A new chapter is opening for the Greek economy as European Union leaders in Brussels look at a more comprehensive plan to put an end to the region?s debt problems, according to investment bank UBS.
In an report dated February 4, the Swiss-based bank said that it doesn?t believe Greece will leave the eurozone, adding that it sees Athens restructuring its debt with a possible haircut on the cards.
The report follows comments from Citigroup economist Willem Buiter, who was cited as saying that Greek debt needs to be reduced by half.
?Financial reasons dictate the immediate need to restructure Greek debt but political reasons have made a delay necessary in order to complete measures that will handle shocks caused to the banking system,? he was cited as saying by the Athens News Agency.
Meanwhile, the German boss of top US investment bank Goldman Sachs called for Greece?s debt to be partially forgiven in order to save the ailing nation from possible bankruptcy.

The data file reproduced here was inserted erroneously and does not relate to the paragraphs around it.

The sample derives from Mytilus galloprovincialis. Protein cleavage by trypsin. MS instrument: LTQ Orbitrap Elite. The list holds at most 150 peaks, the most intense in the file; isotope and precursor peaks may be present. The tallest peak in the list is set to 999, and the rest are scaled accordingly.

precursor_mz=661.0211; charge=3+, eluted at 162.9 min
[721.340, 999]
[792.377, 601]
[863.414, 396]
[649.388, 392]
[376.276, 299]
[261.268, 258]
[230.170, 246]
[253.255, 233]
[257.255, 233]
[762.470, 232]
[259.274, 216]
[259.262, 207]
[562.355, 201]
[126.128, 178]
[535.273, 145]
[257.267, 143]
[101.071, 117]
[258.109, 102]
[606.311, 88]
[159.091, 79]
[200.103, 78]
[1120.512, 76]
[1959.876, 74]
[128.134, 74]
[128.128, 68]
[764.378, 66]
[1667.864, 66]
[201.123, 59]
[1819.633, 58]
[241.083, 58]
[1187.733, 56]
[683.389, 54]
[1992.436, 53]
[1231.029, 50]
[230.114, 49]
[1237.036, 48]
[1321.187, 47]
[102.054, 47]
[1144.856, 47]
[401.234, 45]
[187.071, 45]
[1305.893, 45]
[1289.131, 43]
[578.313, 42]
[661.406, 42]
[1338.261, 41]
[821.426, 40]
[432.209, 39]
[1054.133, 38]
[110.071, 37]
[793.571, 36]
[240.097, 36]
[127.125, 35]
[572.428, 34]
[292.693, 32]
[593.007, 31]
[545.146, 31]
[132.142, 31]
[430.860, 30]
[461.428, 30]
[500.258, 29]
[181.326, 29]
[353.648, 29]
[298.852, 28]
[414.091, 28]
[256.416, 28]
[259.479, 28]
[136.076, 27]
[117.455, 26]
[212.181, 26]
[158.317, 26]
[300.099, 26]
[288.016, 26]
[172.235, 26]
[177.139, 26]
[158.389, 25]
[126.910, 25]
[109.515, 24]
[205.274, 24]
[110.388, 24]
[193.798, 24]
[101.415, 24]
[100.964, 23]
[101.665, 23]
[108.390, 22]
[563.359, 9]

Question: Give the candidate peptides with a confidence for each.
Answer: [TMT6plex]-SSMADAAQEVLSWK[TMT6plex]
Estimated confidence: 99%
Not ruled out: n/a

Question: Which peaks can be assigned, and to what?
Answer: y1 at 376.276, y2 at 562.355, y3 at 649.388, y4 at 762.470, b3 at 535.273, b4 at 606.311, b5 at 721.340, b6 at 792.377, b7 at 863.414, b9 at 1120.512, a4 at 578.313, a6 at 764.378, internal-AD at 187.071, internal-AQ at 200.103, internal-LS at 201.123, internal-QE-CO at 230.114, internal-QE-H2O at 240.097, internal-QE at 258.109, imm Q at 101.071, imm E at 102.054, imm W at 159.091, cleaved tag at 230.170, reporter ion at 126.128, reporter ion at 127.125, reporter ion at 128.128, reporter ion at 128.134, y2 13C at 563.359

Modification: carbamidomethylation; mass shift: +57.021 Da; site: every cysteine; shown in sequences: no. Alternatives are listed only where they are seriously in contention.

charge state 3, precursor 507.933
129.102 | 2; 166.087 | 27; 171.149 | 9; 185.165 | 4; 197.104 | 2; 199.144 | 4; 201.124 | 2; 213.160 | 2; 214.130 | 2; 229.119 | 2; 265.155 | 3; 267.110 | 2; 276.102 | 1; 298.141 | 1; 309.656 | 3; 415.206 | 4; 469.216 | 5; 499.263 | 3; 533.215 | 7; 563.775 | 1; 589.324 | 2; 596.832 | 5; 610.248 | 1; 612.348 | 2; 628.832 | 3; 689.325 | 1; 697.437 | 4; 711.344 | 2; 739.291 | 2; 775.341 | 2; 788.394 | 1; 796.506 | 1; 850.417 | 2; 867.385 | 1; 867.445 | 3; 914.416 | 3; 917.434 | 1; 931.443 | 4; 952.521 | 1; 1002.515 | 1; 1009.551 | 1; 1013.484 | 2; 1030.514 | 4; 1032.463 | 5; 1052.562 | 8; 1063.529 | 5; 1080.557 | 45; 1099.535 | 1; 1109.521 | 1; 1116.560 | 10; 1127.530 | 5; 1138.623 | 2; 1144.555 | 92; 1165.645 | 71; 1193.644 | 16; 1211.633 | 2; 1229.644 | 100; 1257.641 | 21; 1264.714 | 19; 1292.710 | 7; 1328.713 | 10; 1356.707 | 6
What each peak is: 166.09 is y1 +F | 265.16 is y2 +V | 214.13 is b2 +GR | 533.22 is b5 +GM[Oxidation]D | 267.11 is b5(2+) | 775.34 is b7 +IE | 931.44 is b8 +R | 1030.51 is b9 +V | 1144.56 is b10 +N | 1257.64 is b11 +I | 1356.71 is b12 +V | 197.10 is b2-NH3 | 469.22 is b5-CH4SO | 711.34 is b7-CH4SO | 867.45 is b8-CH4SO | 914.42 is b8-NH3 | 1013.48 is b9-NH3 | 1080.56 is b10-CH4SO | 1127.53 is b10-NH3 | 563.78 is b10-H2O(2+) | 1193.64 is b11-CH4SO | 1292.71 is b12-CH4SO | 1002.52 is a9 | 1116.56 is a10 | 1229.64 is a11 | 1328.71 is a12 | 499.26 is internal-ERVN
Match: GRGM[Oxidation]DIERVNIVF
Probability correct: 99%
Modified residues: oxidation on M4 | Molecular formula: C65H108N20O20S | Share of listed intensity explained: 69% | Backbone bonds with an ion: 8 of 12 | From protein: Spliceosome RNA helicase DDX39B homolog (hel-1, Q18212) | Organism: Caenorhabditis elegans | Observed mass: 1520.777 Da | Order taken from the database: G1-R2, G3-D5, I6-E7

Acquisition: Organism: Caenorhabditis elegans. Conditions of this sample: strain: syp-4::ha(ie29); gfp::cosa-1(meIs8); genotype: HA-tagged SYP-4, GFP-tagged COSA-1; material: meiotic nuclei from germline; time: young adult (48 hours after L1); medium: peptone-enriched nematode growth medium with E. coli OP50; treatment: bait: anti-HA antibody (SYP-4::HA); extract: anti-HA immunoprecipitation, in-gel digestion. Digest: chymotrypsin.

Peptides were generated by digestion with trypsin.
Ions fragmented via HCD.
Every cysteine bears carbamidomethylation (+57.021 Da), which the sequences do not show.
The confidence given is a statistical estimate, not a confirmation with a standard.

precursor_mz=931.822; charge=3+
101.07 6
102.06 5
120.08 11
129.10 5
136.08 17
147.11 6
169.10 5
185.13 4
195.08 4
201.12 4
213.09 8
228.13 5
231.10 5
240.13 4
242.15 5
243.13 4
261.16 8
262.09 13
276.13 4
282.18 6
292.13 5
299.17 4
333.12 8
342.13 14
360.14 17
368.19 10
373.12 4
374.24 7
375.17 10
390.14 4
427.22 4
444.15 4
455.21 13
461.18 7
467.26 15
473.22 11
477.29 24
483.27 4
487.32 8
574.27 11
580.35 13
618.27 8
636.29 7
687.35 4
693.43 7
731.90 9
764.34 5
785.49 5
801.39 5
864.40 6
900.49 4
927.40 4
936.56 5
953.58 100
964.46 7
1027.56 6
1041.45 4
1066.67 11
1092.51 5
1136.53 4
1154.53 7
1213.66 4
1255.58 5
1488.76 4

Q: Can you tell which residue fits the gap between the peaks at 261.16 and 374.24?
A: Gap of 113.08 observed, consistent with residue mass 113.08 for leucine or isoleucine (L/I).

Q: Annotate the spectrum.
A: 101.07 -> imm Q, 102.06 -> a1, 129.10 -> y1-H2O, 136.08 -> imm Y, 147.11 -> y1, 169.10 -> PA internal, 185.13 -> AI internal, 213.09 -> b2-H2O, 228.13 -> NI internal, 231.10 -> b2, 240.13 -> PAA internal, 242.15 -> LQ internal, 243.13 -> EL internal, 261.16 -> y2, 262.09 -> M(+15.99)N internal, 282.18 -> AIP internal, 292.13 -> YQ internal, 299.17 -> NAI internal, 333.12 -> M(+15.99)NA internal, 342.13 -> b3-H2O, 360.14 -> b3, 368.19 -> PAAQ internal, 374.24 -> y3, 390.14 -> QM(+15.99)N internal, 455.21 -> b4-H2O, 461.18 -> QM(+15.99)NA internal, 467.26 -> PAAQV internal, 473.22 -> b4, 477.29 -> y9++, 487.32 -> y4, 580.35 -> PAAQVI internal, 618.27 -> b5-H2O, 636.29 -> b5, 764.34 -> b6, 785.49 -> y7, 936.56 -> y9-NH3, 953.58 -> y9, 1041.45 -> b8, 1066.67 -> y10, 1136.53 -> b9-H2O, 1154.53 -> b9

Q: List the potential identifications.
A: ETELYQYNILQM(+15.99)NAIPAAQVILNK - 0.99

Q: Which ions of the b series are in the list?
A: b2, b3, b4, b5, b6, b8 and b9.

?An insolvent Greece must not happen. There must therefore be a rescheduling or a restructuring of the Greek debt burden. There is probably no way around it,? bank boss Alexander Dibelius told Germany?s daily Bild.
His comments come as Chancellor Angela Merkel prepared to reveal her much-anticipated paper for eurozone reform to fellow leaders at a lunch in Brussels on Friday.
Rescheduling or restructuring would mean creating new loans for Greece on more generous terms than the present loans, with the aim of restoring Greece?s creditworthiness, though at a cost to European partners such as Germany that would finance the loans.
Dibelius said that even though Greece generated just 2 percent of Europe?s total economic output, it had become a symbol for the euro-debt crisis and therefore could not be allowed to fail.
?We must not forget that Germany has so far profited much more from the euro than the debt crisis has cost it. The benefits are so enormous, Germany is so strong today, that it could almost theoretically afford a restructuring of Greece on its own,? he said.